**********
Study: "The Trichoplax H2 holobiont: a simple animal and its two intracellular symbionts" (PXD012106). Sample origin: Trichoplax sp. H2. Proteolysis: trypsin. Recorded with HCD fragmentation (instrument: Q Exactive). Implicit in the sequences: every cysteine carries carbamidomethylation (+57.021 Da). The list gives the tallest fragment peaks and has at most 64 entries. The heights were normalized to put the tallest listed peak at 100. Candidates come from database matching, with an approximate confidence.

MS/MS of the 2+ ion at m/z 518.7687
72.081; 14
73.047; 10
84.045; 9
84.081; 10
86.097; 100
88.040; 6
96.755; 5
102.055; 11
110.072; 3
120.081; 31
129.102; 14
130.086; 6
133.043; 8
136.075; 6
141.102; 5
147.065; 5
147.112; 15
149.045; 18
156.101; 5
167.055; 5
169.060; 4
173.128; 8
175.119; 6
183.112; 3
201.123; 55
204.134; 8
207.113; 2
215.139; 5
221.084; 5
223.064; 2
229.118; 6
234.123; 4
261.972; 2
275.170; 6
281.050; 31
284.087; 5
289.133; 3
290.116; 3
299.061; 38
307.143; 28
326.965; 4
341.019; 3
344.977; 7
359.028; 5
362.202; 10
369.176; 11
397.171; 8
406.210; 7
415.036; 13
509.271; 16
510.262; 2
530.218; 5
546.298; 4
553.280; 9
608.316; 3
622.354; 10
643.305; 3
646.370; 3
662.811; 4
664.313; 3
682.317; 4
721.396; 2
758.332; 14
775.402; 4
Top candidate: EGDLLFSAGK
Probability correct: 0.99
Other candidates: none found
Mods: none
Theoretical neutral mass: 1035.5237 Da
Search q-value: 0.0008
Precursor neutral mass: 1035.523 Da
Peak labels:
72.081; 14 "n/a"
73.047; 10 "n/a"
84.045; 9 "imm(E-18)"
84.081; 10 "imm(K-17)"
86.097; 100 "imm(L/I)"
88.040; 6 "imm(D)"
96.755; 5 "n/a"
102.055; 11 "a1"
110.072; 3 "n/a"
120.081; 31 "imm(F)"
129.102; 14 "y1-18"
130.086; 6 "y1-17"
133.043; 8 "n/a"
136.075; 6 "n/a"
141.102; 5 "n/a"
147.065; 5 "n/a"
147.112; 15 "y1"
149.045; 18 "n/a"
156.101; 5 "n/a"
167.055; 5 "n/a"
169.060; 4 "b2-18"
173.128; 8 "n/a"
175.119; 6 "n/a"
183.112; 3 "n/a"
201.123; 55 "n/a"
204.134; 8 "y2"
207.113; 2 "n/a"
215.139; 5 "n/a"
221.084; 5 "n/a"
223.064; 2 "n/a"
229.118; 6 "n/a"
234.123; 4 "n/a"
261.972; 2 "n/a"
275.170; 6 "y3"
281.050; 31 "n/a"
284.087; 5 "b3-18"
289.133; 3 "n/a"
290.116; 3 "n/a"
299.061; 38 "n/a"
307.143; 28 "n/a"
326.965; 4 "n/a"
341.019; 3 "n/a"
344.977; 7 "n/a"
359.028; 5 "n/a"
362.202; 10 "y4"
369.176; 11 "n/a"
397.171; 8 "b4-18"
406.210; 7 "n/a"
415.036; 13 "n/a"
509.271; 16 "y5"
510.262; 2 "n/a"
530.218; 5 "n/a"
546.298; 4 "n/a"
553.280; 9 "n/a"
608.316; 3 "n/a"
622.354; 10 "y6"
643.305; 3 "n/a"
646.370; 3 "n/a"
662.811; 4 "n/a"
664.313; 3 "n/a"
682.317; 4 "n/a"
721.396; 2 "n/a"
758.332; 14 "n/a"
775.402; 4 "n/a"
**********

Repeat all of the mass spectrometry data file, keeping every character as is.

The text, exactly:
Study: "The Trichoplax H2 holobiont: a simple animal and its two intracellular symbionts" (PXD012106). Sample origin: Trichoplax sp. H2. Proteolysis: trypsin. Recorded with HCD fragmentation (instrument: Q Exactive). Implicit in the sequences: every cysteine carries carbamidomethylation (+57.021 Da). The list gives the tallest fragment peaks and has at most 64 entries. The heights were normalized to put the tallest listed peak at 100. Candidates come from database matching, with an approximate confidence.

MS/MS of the 2+ ion at m/z 518.7687
72.081; 14
73.047; 10
84.045; 9
84.081; 10
86.097; 100
88.040; 6
96.755; 5
102.055; 11
110.072; 3
120.081; 31
129.102; 14
130.086; 6
133.043; 8
136.075; 6
141.102; 5
147.065; 5
147.112; 15
149.045; 18
156.101; 5
167.055; 5
169.060; 4
173.128; 8
175.119; 6
183.112; 3
201.123; 55
204.134; 8
207.113; 2
215.139; 5
221.084; 5
223.064; 2
229.118; 6
234.123; 4
261.972; 2
275.170; 6
281.050; 31
284.087; 5
289.133; 3
290.116; 3
299.061; 38
307.143; 28
326.965; 4
341.019; 3
344.977; 7
359.028; 5
362.202; 10
369.176; 11
397.171; 8
406.210; 7
415.036; 13
509.271; 16
510.262; 2
530.218; 5
546.298; 4
553.280; 9
608.316; 3
622.354; 10
643.305; 3
646.370; 3
662.811; 4
664.313; 3
682.317; 4
721.396; 2
758.332; 14
775.402; 4
Top candidate: EGDLLFSAGK
Probability correct: 0.99
Other candidates: none found
Mods: none
Theoretical neutral mass: 1035.5237 Da
Search q-value: 0.0008
Precursor neutral mass: 1035.523 Da
Peak labels:
72.081; 14 "n/a"
73.047; 10 "n/a"
84.045; 9 "imm(E-18)"
84.081; 10 "imm(K-17)"
86.097; 100 "imm(L/I)"
88.040; 6 "imm(D)"
96.755; 5 "n/a"
102.055; 11 "a1"
110.072; 3 "n/a"
120.081; 31 "imm(F)"
129.102; 14 "y1-18"
130.086; 6 "y1-17"
133.043; 8 "n/a"
136.075; 6 "n/a"
141.102; 5 "n/a"
147.065; 5 "n/a"
147.112; 15 "y1"
149.045; 18 "n/a"
156.101; 5 "n/a"
167.055; 5 "n/a"
169.060; 4 "b2-18"
173.128; 8 "n/a"
175.119; 6 "n/a"
183.112; 3 "n/a"
201.123; 55 "n/a"
204.134; 8 "y2"
207.113; 2 "n/a"
215.139; 5 "n/a"
221.084; 5 "n/a"
223.064; 2 "n/a"
229.118; 6 "n/a"
234.123; 4 "n/a"
261.972; 2 "n/a"
275.170; 6 "y3"
281.050; 31 "n/a"
284.087; 5 "b3-18"
289.133; 3 "n/a"
290.116; 3 "n/a"
299.061; 38 "n/a"
307.143; 28 "n/a"
326.965; 4 "n/a"
341.019; 3 "n/a"
344.977; 7 "n/a"
359.028; 5 "n/a"
362.202; 10 "y4"
369.176; 11 "n/a"
397.171; 8 "b4-18"
406.210; 7 "n/a"
415.036; 13 "n/a"
509.271; 16 "y5"
510.262; 2 "n/a"
530.218; 5 "n/a"
546.298; 4 "n/a"
553.280; 9 "n/a"
608.316; 3 "n/a"
622.354; 10 "y6"
643.305; 3 "n/a"
646.370; 3 "n/a"
662.811; 4 "n/a"
664.313; 3 "n/a"
682.317; 4 "n/a"
721.396; 2 "n/a"
758.332; 14 "n/a"
775.402; 4 "n/a"